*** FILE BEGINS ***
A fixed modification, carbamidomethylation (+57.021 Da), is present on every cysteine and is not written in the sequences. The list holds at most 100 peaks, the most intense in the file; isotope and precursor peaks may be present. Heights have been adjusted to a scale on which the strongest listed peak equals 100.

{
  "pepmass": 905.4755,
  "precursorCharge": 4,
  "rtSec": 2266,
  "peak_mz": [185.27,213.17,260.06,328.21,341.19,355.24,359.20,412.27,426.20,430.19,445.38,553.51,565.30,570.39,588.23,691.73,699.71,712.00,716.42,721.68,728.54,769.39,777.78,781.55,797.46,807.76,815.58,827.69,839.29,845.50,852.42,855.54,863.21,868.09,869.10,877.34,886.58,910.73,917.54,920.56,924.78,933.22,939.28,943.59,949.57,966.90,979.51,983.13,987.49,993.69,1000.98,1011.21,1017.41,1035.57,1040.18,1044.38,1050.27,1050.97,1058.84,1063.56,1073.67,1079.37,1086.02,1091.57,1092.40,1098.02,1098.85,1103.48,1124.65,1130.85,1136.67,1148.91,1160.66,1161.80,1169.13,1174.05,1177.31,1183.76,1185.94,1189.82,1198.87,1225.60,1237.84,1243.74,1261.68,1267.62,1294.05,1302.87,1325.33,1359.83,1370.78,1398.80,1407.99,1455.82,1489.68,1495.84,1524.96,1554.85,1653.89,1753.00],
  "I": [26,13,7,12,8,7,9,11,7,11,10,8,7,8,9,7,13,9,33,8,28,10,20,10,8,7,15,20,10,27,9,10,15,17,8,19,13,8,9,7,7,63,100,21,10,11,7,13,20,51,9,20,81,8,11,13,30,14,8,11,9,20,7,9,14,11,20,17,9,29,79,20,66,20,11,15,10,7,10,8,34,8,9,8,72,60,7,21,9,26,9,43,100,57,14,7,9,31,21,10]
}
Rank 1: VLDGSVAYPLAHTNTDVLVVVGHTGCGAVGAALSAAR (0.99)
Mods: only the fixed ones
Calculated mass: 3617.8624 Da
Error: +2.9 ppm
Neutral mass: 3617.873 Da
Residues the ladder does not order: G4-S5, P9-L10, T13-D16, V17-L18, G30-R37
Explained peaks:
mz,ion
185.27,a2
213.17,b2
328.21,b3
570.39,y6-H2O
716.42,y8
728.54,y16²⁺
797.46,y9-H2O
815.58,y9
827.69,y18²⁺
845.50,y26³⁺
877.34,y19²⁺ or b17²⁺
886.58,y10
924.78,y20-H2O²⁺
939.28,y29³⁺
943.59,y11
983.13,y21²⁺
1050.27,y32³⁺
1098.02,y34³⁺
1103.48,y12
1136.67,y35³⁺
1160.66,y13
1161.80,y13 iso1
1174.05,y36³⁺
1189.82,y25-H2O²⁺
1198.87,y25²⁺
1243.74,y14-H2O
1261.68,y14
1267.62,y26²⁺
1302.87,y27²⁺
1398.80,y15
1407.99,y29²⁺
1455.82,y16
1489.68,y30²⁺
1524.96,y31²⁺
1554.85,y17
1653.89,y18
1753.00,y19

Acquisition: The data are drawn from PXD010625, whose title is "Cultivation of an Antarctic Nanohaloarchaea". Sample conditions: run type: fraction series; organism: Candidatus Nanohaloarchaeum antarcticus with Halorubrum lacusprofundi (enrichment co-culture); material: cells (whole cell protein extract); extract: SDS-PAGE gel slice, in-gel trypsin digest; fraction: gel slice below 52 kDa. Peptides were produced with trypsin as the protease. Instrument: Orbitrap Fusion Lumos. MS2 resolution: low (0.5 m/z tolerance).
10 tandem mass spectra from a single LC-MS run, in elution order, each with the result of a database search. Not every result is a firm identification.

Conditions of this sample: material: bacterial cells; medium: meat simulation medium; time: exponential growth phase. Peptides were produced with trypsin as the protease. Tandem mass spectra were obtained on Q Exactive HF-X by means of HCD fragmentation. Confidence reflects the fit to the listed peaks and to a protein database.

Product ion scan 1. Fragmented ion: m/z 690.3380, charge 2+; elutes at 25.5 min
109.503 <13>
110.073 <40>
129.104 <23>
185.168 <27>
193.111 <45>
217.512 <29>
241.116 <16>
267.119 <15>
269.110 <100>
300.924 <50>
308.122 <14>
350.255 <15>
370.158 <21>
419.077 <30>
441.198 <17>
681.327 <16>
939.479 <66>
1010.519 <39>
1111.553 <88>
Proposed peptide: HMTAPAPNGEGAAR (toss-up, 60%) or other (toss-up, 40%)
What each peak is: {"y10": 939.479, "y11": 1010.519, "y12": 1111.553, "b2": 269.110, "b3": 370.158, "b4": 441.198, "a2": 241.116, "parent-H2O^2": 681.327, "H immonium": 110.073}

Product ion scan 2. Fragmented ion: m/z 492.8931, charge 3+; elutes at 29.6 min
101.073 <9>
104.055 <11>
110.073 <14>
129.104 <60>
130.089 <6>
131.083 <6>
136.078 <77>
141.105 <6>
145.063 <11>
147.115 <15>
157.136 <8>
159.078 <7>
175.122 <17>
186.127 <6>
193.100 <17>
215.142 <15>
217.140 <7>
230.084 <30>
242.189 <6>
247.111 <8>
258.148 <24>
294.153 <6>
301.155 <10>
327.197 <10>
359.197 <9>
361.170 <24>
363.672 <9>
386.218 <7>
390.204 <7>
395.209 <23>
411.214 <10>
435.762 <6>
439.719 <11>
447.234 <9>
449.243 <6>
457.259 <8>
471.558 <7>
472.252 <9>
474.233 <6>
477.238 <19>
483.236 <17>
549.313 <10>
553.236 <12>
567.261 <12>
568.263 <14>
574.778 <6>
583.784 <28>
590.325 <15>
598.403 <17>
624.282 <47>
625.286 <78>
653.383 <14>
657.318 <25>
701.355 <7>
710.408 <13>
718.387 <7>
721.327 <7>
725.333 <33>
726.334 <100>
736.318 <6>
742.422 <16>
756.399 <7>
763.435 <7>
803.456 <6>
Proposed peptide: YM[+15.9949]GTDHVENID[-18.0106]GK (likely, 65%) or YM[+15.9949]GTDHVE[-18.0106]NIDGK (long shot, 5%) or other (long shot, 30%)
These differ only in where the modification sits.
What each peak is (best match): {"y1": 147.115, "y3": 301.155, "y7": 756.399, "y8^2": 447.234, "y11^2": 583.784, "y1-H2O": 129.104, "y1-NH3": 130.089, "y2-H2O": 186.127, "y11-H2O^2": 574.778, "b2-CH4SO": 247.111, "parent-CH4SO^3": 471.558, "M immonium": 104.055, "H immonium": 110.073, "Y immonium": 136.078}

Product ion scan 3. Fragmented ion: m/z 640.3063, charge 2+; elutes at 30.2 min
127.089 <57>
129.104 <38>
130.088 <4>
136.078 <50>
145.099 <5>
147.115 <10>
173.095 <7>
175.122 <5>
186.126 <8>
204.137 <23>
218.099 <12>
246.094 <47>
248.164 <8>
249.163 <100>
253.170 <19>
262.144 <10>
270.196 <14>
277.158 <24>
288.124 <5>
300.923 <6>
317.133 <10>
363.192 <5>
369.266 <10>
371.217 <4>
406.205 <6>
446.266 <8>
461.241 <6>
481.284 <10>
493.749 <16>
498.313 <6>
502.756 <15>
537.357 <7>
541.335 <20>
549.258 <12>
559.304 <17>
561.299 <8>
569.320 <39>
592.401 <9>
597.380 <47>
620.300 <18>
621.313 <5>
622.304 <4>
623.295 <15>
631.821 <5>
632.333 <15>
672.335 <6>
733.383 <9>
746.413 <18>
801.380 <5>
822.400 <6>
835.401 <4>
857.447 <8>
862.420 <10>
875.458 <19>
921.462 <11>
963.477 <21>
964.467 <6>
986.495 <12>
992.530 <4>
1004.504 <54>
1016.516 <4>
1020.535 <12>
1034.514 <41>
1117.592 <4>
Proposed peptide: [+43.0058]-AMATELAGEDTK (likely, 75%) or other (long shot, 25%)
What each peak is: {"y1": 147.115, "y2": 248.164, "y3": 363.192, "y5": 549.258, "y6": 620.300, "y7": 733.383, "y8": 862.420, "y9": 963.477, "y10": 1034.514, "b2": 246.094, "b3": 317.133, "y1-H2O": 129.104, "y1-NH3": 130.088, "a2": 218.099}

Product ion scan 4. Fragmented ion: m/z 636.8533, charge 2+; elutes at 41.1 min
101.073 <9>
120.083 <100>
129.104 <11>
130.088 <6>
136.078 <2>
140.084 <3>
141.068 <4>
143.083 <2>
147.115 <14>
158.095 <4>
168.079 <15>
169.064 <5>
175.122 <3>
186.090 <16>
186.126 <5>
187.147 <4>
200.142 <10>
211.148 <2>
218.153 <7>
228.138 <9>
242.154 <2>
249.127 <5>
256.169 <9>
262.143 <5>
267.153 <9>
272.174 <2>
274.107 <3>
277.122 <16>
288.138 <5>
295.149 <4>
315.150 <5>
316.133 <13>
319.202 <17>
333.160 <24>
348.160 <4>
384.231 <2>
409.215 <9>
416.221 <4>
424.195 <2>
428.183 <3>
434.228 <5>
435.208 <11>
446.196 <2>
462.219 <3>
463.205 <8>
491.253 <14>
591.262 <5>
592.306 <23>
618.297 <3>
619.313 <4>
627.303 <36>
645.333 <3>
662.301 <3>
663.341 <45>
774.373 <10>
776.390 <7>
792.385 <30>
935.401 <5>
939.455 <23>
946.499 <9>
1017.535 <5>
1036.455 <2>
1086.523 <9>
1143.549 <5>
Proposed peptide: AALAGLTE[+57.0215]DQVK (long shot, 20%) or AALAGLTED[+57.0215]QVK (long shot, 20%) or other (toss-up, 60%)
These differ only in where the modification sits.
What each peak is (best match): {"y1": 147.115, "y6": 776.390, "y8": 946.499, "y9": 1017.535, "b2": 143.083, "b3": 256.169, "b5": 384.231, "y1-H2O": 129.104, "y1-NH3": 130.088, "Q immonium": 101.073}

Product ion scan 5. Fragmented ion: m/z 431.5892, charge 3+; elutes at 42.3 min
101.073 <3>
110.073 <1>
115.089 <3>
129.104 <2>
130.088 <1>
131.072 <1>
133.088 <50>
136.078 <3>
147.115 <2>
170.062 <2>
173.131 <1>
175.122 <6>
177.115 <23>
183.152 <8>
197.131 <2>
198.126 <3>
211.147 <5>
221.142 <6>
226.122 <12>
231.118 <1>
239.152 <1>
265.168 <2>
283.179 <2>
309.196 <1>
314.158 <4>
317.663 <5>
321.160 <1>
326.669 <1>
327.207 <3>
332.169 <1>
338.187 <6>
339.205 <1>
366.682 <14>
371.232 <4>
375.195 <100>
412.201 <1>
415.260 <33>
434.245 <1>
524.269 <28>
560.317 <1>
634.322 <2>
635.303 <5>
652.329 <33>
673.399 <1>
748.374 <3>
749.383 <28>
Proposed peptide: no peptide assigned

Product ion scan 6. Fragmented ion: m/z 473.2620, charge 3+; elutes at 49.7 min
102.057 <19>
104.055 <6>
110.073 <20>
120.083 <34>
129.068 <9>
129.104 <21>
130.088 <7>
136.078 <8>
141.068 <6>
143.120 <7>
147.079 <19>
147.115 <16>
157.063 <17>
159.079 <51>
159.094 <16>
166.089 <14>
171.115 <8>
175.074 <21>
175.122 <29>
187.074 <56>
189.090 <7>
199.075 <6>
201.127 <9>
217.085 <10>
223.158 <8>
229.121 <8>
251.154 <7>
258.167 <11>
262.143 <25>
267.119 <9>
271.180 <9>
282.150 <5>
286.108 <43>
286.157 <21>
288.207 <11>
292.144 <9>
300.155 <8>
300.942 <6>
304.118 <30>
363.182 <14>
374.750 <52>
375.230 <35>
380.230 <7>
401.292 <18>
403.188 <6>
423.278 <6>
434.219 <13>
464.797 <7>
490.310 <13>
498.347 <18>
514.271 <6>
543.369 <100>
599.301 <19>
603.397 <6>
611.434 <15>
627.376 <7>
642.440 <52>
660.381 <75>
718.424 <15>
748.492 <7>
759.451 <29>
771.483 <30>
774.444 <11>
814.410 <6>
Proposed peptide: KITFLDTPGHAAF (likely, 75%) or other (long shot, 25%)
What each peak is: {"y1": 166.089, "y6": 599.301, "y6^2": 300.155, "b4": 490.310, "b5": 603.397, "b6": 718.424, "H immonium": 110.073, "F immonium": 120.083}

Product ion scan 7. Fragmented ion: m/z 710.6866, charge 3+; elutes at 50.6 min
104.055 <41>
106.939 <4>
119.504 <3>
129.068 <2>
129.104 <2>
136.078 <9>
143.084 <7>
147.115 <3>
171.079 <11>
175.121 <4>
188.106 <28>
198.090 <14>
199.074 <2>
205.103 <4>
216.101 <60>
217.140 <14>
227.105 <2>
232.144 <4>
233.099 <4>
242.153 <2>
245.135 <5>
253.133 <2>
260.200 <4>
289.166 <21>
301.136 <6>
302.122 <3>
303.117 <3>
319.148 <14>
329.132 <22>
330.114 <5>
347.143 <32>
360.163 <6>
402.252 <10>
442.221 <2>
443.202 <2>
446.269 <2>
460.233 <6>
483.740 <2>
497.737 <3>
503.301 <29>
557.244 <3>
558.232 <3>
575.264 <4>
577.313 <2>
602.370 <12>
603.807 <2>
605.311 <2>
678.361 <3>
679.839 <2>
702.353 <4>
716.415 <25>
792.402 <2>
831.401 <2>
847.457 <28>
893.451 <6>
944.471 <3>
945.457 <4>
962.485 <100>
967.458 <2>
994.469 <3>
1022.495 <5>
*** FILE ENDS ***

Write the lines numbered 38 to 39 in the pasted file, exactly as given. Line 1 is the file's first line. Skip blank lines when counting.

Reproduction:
1161.80,y13 iso1
1174.05,y36³⁺